Google maps is a very convenient app to have on a phone. It not only shows you exactly where you are and what’s in your vicinity, but you can also use it as a navigation device, with the added perk of it showing you when you can expect a traffic jam.
In order to do so it needs to know where you are – which is why the app asks you for permission to check and record your location and movement. If you are not comfortable with it you can turn it off and everything is fine. The same goes for a lot of other Google services. At least that’s what everyone thought, until now. An Associated Press investigation article revealed that this is actually not the case, something that shocked a lot of people.
We store your data even if you don’t want us to
Storing your location data comes with some privacy risks which is why a lot of people turn it off nowadays. Google offers that option as well for their Location History. According to the support page “You can turn off Location History at any time. With Location History off, the places you go are no longer stored.”
Sadly that’s not true. According to AP News “Google stores a snapshot of where you are when you merely open its Maps app.” On top of that weather updates and some searches that have nothing to do with location do the same and save it to the account. The Associated Press even prepared a map in which they show how detailed the “Location History” is despite turning it off.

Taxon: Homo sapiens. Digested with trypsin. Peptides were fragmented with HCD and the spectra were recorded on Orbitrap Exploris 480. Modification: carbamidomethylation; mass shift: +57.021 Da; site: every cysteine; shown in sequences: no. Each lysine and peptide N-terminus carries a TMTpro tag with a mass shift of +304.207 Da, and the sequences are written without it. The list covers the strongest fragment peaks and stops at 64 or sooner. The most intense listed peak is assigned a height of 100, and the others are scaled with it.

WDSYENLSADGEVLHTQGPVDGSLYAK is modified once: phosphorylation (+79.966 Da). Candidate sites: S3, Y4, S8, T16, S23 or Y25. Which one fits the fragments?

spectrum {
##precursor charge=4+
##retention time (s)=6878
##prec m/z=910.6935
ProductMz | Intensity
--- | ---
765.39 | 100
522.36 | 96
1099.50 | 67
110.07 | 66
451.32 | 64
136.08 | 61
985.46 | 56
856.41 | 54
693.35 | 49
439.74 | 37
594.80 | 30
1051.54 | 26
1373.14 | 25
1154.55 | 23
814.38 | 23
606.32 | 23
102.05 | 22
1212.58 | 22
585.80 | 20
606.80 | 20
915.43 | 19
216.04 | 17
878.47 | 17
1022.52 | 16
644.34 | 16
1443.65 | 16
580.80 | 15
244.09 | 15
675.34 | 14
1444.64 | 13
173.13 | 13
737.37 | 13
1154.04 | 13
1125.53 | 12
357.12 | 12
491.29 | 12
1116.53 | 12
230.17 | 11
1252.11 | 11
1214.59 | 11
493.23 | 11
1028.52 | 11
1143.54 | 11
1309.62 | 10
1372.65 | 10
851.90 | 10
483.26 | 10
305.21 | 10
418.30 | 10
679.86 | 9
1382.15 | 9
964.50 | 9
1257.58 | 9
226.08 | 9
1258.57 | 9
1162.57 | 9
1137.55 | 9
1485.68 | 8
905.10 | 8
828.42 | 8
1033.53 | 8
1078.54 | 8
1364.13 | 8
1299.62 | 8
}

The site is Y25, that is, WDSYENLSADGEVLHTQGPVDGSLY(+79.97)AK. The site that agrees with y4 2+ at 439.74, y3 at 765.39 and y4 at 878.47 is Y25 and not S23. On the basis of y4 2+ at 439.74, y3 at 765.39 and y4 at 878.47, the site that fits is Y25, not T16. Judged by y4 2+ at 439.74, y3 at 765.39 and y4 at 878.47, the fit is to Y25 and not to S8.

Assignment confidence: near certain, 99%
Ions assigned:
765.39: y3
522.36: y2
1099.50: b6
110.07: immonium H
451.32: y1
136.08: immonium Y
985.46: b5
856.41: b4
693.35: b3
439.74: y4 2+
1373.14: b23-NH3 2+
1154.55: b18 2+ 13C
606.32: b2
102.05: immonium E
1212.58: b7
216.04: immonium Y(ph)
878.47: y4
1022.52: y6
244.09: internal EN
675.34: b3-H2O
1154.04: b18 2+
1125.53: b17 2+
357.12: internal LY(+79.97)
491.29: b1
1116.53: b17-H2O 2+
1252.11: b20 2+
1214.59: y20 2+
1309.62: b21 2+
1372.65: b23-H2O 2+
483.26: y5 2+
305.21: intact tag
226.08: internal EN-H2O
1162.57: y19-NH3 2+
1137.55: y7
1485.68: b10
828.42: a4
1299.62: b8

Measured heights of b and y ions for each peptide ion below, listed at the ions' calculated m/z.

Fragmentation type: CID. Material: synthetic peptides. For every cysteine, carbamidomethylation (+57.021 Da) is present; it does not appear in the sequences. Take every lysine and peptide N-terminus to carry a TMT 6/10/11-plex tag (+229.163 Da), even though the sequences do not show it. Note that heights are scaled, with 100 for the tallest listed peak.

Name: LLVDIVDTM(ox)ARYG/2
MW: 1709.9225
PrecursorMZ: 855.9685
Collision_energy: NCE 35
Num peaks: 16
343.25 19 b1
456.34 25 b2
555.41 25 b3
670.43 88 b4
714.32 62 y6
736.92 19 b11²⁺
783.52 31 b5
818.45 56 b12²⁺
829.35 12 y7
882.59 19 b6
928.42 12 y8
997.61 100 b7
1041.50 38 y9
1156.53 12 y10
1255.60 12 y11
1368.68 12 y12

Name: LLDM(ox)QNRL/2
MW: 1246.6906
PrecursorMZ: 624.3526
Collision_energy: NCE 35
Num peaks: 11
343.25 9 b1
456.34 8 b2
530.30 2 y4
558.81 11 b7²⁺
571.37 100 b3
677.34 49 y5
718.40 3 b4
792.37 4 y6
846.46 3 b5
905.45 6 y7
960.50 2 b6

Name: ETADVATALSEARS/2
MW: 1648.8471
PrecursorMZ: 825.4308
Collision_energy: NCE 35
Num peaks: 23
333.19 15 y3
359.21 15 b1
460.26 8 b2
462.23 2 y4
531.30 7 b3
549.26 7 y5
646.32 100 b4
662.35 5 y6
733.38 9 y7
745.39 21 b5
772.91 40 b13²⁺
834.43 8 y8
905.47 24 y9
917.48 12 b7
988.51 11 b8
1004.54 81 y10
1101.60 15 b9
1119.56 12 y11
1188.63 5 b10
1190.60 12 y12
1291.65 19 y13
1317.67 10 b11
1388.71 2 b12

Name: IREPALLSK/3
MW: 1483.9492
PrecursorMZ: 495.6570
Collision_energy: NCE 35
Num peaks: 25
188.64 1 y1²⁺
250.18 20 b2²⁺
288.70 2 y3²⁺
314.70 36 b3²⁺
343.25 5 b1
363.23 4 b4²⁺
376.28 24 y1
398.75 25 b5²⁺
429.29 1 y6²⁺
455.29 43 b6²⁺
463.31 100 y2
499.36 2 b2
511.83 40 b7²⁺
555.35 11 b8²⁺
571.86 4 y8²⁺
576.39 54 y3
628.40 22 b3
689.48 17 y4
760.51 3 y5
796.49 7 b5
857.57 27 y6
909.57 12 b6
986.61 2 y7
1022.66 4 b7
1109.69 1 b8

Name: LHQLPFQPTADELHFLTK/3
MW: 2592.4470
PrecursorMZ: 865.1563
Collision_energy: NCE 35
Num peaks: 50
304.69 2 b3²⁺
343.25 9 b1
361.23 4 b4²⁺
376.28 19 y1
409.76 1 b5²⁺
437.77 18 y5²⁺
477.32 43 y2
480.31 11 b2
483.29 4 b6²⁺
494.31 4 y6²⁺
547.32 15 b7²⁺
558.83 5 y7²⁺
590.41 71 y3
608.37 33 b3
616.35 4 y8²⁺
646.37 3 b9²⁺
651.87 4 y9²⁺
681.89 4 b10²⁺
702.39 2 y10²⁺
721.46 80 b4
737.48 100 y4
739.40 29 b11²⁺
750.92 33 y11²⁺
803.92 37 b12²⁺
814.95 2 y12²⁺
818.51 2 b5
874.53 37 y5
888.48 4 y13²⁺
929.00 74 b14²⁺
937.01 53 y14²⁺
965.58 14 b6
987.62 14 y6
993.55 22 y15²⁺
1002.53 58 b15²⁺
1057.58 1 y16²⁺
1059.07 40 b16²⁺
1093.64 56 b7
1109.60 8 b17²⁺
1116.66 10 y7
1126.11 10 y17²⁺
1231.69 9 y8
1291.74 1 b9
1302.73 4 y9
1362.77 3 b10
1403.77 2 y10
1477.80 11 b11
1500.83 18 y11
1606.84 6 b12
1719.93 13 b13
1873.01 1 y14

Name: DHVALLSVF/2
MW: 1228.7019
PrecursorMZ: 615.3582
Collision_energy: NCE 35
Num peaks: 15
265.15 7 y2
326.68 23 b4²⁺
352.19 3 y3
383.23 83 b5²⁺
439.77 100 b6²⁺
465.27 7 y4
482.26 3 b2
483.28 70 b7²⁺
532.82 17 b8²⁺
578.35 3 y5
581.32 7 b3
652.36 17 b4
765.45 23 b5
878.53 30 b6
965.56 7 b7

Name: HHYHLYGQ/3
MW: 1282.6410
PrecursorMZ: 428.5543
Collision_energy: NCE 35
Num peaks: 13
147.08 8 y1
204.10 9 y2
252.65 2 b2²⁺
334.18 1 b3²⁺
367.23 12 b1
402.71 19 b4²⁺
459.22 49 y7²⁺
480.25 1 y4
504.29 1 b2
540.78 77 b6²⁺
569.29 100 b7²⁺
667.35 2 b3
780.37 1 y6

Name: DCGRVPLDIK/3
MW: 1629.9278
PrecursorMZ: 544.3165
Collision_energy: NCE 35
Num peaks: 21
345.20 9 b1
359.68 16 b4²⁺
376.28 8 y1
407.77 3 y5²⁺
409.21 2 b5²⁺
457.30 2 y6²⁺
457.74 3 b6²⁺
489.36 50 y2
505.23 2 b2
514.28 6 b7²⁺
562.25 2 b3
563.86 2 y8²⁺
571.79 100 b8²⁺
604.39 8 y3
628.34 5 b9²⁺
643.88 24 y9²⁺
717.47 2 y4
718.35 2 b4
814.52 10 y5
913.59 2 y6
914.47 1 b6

More than 340 location information uploads a day
Now another research goes even further: According to their data dormant Android phone (with the Chrome browser active in the background) communicated location information to Google 340 times during a 24-hour period. Actually 35% of all the data samples sent to Google were location data – which is a lot.
According to Professor Douglas C. Schmidt, Professor of Computer Science at Vanderbilt University, who put together the study, an idle Android device communicates with Google nearly 10 times more frequently as an Apple device communicates with Apple servers. Take a look at the extensive 55 page report to find out what Google is actually really collecting about you.
Google only reaction: Let’s change some text
Googles response to the entire hick hack is not really as one hoped. Instead of devoting itself to making it easier for users to keep their private data private they only changed some text on the dashboard. It now tells people that Google will track users’ movements even if they set the feature to “Off.”
Nonetheless Google will probably have to do more in the future: One person already filed a lawsuit after the Associated Press investigation. On top of that the Electronic Privacy Information Center sent a letter to the US Federal Trade Commission to look into whether Google has violated a 2011 consent order.